5. Technical aspects of the proposed program have been evaluated in more detail, and with higher confidence in the conclusions, than was possible with the preceding economic aspects. The crux of the technical attractiveness of this program (and an important economic consideration as well) lies in quick-reaction capability at low cost. By being able to keep the weight of a simple broadband repeater payload below 25 lbs, it can be put in stationary orbit by an inexpensive (one-third million dollars) solid-fuel Scout booster. Everyone else (NASA, RCA, Space Electronics, Signal Corps) has viewed a stationary orbit repeater as a more sophisticated, hence heavier device, with attitude control to use high gain antenna beams on the satellite. More payload weight requires a larger liquid-fueled rocket and severe logistic problems in transporting or making liquid oxygen for an equatorial launch. The alternative of launching from the U.S. and “dog-legging” into an equatorial orbit increases guidance problems and requires Saturn thrusts. Thus, NASA and others consider the stationary orbit communications repeater as a high-cost program for 1965-70. This Task Force has convinced itself of the feasibility of putting 25 lbs, or possibly 30 lbs, into a useful quasi-stationary orbit with a Scout booster, of achieving a 4500 kc bandwidth repeater within this weight and of doing this within a year of the date that full funding is provided.

6. How can Hughes expect to do so much better than others? The answer does not lie in any startling but questionable innovations, inventions or breakthroughs. Rather, the answer lies chiefly in application of the Hughes brand of System Engineering, plus exploiting Hughes competence in low-noise reception and traveling-wave-tube development. The starting point was to assume a quasi-stationary orbit (satellites held within about 5 ̊ angular limits of desired point on the stationary orbit), to be put there by a Scout booster. The limited payload weight to 30 lbs on the basis of Chance Vought performance predictions, or to 25 lbs on derating the predicted velocity by 800 fps. This obviously limits the satellite transmitting power, energized from solar cells, to a watt or so. [3] Transmission at or near 2 kmc (the accepted optimum frequency for space communication) favors high antenna gain and use of traveling-wave-tubes. The nearest to a break- through was the assurance by Dr. J. T. Mandel of the feasibility of developing a 2.5 watt periodic PM focused 2 kmc high efficiency traveling-wave-tube of one pound, including its INDOX VI focusing magnets. The low satellite power is handled at the earth terminals by low noise (cooled maser or parametric) reception and very high antenna gain (58 db). In achieving the latter at reasonable costs, the quasi-stationary position of the satellite avoids the need for full azimuth and elevation control which has been made even 80 ft steerable parabolas so expensive. At similar cost, the beam from a 150 ft truncated parabola can be steered through a +5 ̊ range. Thus, the burden is put on the earth- terminals, where it belongs. The satellite antenna design is a compromise between using an omni-directional antenna for maximum simplicity and using a 17̊ beam for maximum gain. While either of these extremes could be fatal, the compromise of a spin-stabilized doughnut pattern provides 6 to 9 db gain, with simplicity. Finally, with adequate design for a 14 db S/N ratio, the addition of frequency modulation raises the S/N ration to a commercial 32 db.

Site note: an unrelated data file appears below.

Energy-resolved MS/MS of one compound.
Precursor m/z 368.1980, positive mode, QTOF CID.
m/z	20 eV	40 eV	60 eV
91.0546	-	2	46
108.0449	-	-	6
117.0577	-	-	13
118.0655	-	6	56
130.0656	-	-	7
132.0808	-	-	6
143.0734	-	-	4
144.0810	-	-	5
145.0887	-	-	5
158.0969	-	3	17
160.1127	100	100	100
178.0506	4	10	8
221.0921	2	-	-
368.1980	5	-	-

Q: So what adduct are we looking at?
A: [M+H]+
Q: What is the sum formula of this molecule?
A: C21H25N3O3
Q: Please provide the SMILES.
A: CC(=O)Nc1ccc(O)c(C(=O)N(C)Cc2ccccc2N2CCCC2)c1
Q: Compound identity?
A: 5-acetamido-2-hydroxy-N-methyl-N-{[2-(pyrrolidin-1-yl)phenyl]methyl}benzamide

7. Because of the importance of assessing feasibility of staying within the weight capability of the Scout booster, Ed Felkel was named to the Task Force to analyze the weight of the payload package. His report shows confidence of keeping it safely within weight.

8. Putting the satellite in orbit and keeping it in position entails a sequence of individually practicable operations within today’s state of the art. Cumulatively, however, the multiplicity of stages plus operations of velocity adjustment, de-spinning, re-spinning and incremental orbit adjustment present a currently-indeterminable hazard to the success of any one firing. It is believed that a combination of (a) careful and conservative engineering with step-by-step pre-testing, (b) adequate training on analog simulators, (c) study of any troubles in earlier NASA Scout firings, and (d) adequate determination of the cause of any initial Hughes failure, will result in adequate probability of success within the programmed three tries. Admittedly, there can never be certainty of success in only three attempts. However, a fourth or subsequent firings should not increase the program cost proportionately.

9. As might be expected, the Task Force study has resulted in significant system improvements, by Dr. Rosen as well as by Task Force members and others. For example, the payload configuration has been broadened to improve spin-stability and has been stiffened by a central column. More important, perhaps, has been the swing away from design primarily for television relaying, with additional narrower i-f channels for other communication services, toward the simpler and more flexible and potentially rewarding approach of coordinated use of a broad-band single-channel repeater simultaneously by several earth-terminals. This mode of operation requires that earth-terminals equalize their transmitting powers by monitoring the spectrum from the satellite, rather than depending on AGC of separate i-f channels in the satellite to prevent a too-strong earth- signal from weakening other retransmissions. Also, this mode of operation provides flexibility of bandwidth reapportionment between earth-terminals in accordance with shifting relative traffic loads. In short, this approach overcomes the “two at a time” limitation of most prior proposals and thus approached more closely the eventual many-user “exchange in orbit” concept. Furthermore, it accomplishes this without sacrificing television capability, requiring only that other traffic be limited during a television program and be kept out of the television band.